Environmental disasters are dominating Pacific security concerns and some of the last of the region’s COVID-19 restrictions have been eased.
The Inaugural Pacific Disaster Risk Reduction Ministers Meeting (PDRRMM), hosted by the Fiji Government in Nadi on 16 September, concluded with the establishment of a regional Humanitarian Assistance and Disaster Relief Facility. The facility, to be based at Blackrock Camp in Fiji, will act as a logistics headquarter, medical centre, and relief item and equipment warehouse.
The PDRRMM focused on the importance of a collective voice from ministers across the Pacific and working towards the full implementation of the Boe Declaration Action Plan, as well as the 2050 Blue Pacific Strategy.
The meeting also allowed Pacific policymakers to come together prior to the Asia Pacific Conference on Disaster Risk Reduction (APMCDRR), the theme of which was ‘From Crisis to Resilience’, as it focused on the implementation of the 2015-2030 Sendai Framework for Disaster Risk Reduction.
Siosinamale Lui from the Pacific Regional Environment Programme spoke about the importance of lessons from the conference being integrated into ‘community based early warning systems.’ Core areas of attention from the conference included improving preparedness, building shock-proofed infrastructure, and supporting resilient communities.
In Papua New Guinea (PNG), the death toll from the 7.6 magnitude earthquake on Sunday 11 September is at least 10 people. Opposition leader Joseh Lelang criticised the absence of a warning system and the ‘ineffective’, reactive nature of the government’s current risk management system.
Meanwhile, violence has broken out in the country’s Eastern Highlands following the alleged murder of PNG Ports Chief Executive Officer Fego Kiniafa. It’s been reported that some people from Mr Kiniafa’s village have ‘wiped out’ Nagamiufa village in retaliation, displacing 400 women and girls.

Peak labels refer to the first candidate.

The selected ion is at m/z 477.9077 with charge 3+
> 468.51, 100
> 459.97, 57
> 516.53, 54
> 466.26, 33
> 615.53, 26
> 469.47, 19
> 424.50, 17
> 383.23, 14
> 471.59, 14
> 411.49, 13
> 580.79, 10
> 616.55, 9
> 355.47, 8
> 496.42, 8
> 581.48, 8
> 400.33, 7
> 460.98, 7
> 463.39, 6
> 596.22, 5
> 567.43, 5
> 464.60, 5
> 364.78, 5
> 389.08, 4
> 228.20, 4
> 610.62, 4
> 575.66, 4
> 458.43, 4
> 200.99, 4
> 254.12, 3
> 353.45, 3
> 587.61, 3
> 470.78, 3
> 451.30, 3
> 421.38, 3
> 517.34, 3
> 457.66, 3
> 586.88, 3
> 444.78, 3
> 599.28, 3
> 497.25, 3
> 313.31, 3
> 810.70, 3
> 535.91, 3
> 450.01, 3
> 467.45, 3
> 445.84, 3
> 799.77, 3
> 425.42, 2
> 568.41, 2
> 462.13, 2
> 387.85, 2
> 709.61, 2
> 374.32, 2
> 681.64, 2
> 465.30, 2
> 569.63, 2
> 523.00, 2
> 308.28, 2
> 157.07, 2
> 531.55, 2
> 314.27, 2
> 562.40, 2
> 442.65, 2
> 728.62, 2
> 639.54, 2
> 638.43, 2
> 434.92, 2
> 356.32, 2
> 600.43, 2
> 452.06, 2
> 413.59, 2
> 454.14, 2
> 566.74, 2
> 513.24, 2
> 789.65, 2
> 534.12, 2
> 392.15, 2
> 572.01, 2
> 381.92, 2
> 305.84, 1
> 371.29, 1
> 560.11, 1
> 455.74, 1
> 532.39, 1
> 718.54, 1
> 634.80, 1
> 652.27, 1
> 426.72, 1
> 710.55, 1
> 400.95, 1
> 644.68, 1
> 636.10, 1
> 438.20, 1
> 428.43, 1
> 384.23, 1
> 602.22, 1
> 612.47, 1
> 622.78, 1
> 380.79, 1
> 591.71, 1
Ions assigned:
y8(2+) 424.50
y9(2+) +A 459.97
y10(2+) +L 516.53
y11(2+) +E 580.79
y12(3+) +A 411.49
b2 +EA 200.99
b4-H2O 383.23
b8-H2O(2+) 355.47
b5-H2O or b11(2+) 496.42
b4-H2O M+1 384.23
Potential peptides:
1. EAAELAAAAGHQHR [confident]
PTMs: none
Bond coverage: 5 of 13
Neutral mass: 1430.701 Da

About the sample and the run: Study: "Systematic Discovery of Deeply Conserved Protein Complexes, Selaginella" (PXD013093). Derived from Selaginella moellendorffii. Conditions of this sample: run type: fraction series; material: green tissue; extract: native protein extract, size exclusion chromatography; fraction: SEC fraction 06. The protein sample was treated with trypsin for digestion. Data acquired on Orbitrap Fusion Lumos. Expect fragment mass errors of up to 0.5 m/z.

Kiribati’s drought crisis is expected to continue until at least April 2023. As the prolonged drought raises fears of health risks arising from malnutrition and illness, former President Anote Tong has reflected on the combined threat of rising sea levels. Tong drew attention to an Intergovernmental Panel on Climate Change report that indicated Kiribati ‘could not be habitable beyond 2060’, as key emitting nations fail to act on climate change.
While Pacific nations are coming together to respond to environmental disasters, there is division over environmental protection concerns surrounding deep-sea mining in the Pacific Ocean.
The International Seabed Authority (ISA), an organisation established by the United Nations, has granted permission for Nauru Ocean Resources Inc to extract up to 3,600 tonnes of metal-rich nodules used in green technology such as electric vehicles. Concerns have been raised that the process could release chemical contaminants and sediment plumes that harm ocean health, and opposition from Palau, Samoa, Fiji, and the Federated States of Micronesia has been ignored.
In recent COVID-19 developments, New Zealand has discarded its COVID-19 Protection Framework, the State of Health Disaster in Marshall Islands has expired, and Cook Islands and Vanuatu have scrapped vaccination and testing requirements for entry.
Tuvalu signed a joint communique with Taiwan at the conclusion of Prime Minister Kausea Natano’s visit to Taipei earlier in September. The communique reiterates the two nations’ cooperation regarding policing, climate change and intelligence sharing. The visit also resulted in a memorandum of understanding for the establishment of an Oceanic Science and Engineering Centre, as part of a mutual commitment to ensure the survival of Tuvalu.
New Caledonia’s pro and anti-independence parties will meet with the French Government in Paris in October. The pro-independence Kanak and Socialist National Liberation Front (FLNKS), who boycotted the third and final referendum vote and refused to take part in talks, has now agreed to attend.
Campaigning for the Vanuatu snap election is underway. The state’s Malvatu Mauri, or Council of Chiefs, are running candidates for the first time on a platform for restoring the nation’s ‘principles’ and reducing the political influence of China. Voters will go to the polls on 13 October.
Finally, for the 11 Commonwealth Nations of the Pacific, the death of Queen Elizabeth II signifies the start of a new era as King Charles III becomes the new head of the Commonwealth and for some, their head of state. Various representatives and governors-general from the region flew to London to attend the funeral of the late Queen on 19 September. For states such as PNG and Cook Islands, Queen Elizabeth II had been their only head of state since independence.